Well, if there was any doubt that I am a nerd it is long gone now (via Penmachine)! Despite the fact that the article is sexist – apparently only men are nerds, I meet most of the criteria! Uggh!
Understand your nerd’s relation to the computer. It’s clichéd, but a nerd is defined by his computer, and you need to understand why.
First, a majority of the folks on the planet either have no idea how a computer works or they look at it and think “it’s magic”. Nerds know how a computer works. They intimately know how a computer works. When you ask a nerd, “When I click this, it takes awhile for the thing to show up. Do you know what’s wrong?” they know what’s wrong. A nerd has a mental model of the hardware and the software in his head. While the rest of the world sees magic, your nerd knows how the magic works, he knows the magic is a long series of ones and zeros moving across your screen with impressive speed, and he knows how to make those bits move faster.
This is a big one for me. I just bought a 24 inch monitor so I can have more screen real estate. My mother phones me regularly for help with her computer and wanting me to remote in and fix it. She brags to her friends that I can fix anything on the computer and then they call me. I have often said that I have an intimate relationship with computers. I just ‘get them.’ I can walk people through things without even being in front of the computer. I have no idea how many computers I have picked out for other people and/or put together the specs. And yes, I know why things don’t run as fast as they should and can generally fix them.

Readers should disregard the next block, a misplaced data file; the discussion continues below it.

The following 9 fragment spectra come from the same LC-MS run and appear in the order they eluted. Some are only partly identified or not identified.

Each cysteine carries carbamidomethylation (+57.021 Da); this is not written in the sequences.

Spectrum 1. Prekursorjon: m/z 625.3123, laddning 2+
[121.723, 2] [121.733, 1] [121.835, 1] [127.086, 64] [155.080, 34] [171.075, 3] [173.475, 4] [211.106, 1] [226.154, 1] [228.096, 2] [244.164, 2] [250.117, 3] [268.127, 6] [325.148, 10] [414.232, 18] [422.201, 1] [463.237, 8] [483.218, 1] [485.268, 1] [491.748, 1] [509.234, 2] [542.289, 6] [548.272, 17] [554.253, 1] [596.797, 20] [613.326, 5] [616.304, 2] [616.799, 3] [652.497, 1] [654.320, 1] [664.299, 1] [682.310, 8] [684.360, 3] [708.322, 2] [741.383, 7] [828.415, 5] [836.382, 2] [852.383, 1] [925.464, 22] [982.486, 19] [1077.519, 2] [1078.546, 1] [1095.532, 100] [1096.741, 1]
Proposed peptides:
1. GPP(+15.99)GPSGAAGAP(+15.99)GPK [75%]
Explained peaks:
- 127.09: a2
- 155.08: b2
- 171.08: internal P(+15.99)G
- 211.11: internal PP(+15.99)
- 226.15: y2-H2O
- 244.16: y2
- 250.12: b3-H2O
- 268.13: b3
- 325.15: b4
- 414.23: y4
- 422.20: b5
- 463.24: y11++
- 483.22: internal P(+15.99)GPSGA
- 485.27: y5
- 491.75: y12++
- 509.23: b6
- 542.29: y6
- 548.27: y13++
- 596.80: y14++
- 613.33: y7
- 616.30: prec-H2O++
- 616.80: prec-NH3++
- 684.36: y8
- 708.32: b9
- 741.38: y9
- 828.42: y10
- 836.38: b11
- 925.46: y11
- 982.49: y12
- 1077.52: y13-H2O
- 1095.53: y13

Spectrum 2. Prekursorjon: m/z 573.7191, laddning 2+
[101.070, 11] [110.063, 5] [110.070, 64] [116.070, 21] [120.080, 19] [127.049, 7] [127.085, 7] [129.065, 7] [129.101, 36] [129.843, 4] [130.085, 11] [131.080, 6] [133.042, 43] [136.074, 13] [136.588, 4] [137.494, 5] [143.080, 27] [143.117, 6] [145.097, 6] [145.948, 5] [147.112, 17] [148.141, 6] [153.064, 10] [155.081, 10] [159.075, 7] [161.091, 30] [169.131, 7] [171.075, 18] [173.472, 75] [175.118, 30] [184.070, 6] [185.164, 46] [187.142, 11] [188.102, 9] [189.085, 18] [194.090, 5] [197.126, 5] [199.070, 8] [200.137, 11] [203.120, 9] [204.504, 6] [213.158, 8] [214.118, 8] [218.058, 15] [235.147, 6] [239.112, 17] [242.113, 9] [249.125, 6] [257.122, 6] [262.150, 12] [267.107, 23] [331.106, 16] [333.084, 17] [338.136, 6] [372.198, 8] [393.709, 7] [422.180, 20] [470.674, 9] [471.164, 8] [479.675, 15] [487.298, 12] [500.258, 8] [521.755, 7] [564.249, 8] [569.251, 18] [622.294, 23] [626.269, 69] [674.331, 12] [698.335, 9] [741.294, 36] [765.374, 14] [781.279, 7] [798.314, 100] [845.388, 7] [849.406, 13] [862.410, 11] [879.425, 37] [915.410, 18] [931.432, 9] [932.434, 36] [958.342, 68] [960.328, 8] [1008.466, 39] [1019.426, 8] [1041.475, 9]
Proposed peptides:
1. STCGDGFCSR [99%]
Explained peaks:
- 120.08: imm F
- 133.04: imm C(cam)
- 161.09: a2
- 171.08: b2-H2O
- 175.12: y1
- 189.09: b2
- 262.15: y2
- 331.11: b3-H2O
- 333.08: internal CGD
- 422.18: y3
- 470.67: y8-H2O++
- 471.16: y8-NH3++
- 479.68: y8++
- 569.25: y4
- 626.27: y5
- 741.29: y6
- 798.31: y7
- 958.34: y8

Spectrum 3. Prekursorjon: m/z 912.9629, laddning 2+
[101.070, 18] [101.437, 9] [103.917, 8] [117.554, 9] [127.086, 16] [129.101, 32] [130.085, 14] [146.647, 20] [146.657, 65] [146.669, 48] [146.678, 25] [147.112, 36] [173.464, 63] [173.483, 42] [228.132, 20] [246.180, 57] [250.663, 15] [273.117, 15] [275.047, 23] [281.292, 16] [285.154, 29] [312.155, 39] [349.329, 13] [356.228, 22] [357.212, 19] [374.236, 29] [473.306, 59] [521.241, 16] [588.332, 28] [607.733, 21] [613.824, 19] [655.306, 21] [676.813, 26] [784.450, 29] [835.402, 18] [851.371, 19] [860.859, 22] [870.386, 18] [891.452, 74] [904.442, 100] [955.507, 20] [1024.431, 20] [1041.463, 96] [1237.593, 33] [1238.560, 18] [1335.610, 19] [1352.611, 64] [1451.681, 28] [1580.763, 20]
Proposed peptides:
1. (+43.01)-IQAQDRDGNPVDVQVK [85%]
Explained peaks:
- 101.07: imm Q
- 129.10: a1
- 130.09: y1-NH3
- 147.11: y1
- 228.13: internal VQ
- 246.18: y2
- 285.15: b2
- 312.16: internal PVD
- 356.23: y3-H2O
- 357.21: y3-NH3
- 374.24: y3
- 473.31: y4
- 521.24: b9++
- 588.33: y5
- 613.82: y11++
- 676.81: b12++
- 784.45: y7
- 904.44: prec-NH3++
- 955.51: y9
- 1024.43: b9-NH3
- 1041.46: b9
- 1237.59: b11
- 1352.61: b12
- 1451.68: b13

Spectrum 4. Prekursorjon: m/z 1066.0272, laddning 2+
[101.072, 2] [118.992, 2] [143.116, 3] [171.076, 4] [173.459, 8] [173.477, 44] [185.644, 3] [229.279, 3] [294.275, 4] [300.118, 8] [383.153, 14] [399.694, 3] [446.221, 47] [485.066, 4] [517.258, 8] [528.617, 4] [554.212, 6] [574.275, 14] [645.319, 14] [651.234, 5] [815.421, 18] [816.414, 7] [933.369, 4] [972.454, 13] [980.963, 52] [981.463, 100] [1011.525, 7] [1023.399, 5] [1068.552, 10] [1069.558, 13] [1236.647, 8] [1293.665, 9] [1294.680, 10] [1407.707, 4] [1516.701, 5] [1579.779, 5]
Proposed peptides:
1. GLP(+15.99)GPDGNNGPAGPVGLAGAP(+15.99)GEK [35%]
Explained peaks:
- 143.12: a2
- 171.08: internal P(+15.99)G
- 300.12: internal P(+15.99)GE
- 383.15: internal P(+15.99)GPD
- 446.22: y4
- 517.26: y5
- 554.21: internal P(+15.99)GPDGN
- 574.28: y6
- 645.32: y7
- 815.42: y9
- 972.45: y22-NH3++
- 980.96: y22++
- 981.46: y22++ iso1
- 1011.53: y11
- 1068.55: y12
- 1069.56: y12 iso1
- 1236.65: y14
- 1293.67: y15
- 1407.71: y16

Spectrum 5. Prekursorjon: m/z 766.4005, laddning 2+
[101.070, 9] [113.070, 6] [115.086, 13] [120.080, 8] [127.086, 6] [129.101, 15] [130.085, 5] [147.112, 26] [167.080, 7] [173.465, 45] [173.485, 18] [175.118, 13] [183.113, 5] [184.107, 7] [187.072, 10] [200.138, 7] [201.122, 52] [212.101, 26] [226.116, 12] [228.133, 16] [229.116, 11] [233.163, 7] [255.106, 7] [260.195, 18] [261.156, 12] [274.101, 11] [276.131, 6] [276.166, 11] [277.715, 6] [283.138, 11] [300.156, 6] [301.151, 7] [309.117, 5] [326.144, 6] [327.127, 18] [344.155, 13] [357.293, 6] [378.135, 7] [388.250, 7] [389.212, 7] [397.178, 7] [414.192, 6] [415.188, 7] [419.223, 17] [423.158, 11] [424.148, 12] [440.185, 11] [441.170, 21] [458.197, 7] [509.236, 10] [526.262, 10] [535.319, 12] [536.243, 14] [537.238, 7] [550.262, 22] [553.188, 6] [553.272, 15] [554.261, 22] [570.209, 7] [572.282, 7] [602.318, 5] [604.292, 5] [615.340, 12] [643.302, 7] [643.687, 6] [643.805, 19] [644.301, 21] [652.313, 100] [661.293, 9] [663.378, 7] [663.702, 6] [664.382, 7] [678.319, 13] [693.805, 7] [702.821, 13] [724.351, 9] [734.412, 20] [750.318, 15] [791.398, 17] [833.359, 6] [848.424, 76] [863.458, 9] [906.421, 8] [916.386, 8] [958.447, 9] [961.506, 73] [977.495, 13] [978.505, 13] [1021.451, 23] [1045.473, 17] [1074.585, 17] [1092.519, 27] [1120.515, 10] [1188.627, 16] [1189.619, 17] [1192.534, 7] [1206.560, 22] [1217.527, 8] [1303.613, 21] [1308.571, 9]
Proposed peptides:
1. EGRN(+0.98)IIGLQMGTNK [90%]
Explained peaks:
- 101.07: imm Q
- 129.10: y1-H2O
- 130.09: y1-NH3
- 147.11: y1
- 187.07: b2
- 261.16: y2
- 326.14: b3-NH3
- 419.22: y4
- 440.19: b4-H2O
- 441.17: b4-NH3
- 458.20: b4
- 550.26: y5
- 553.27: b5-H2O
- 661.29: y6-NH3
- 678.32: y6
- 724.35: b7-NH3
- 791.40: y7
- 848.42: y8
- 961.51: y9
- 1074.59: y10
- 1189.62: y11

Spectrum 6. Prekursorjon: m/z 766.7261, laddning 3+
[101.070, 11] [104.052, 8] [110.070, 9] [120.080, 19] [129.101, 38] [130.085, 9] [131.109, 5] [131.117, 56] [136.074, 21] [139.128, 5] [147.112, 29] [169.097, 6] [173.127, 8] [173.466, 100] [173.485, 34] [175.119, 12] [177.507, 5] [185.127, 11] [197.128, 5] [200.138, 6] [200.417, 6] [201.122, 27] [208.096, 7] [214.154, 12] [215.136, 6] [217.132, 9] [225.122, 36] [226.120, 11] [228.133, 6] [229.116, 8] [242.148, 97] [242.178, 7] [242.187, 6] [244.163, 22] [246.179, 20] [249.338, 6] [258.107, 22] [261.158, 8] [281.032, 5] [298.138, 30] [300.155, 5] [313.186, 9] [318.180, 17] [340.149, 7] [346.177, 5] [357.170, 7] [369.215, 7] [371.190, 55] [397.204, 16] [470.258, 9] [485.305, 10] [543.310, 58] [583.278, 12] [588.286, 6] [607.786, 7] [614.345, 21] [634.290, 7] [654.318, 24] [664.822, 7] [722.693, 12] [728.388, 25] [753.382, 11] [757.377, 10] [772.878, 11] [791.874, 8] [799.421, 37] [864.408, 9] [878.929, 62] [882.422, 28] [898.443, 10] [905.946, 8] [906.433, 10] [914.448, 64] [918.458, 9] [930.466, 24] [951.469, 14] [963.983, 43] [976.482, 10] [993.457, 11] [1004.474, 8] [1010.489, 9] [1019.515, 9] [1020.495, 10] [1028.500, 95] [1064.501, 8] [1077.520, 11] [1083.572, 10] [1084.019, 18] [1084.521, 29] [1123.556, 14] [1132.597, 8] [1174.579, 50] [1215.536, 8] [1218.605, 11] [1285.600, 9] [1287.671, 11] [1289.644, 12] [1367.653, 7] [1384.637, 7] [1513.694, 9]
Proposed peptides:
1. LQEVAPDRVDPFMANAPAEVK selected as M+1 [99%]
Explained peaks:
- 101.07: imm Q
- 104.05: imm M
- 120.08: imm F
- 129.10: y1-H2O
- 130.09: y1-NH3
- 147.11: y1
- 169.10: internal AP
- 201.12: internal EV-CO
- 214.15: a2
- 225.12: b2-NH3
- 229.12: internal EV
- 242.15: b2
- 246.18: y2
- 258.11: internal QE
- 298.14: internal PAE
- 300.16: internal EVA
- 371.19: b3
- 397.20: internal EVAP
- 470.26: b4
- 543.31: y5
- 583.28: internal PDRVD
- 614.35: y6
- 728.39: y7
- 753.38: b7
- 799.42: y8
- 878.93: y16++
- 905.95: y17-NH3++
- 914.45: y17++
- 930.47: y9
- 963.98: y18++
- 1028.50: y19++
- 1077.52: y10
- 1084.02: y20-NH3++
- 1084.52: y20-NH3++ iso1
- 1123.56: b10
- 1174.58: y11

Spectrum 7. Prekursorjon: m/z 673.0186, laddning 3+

Then there are those pesky control issues which I did not know are attributed to my new confirmed ‘nerd’ status:
These control issues mean your nerd is sensitive to drastic changes in his environment. Think travel. Think job changes. These types of system-redefining events force your nerd to recognize that the world is not always or entirely a knowable place, and until he reconstructs this illusion, he’s going to be frustrated and he’s going to act erratically. I develop an incredibly short fuse during system-redefining events and I’m much more likely to lose it over something trivial and stupid. This is one of the reasons that…
This is so completely and utterly true of me. If anything changes in my evironment or routine I hate it. I obsess about what kinds of things could change and then come up with a plan in case it happens. I am even disturbed by someone else being up in the morning the same time as me if that is not part of my routine. I can’t stand it if I can’t do everything in the same order and same way every day. This makes things like travelling especially stressful. Then of course there is the fact that I would have to be away from my computer for an extended amount of time. But I guess that is what the laptop is for!
Then there is what the author refers to as The Cave. Well, I don’t have a Cave, I have an office. I still remember when we got separate offices. Now I could keep mine the way I like it. The following anecdote from the article is true: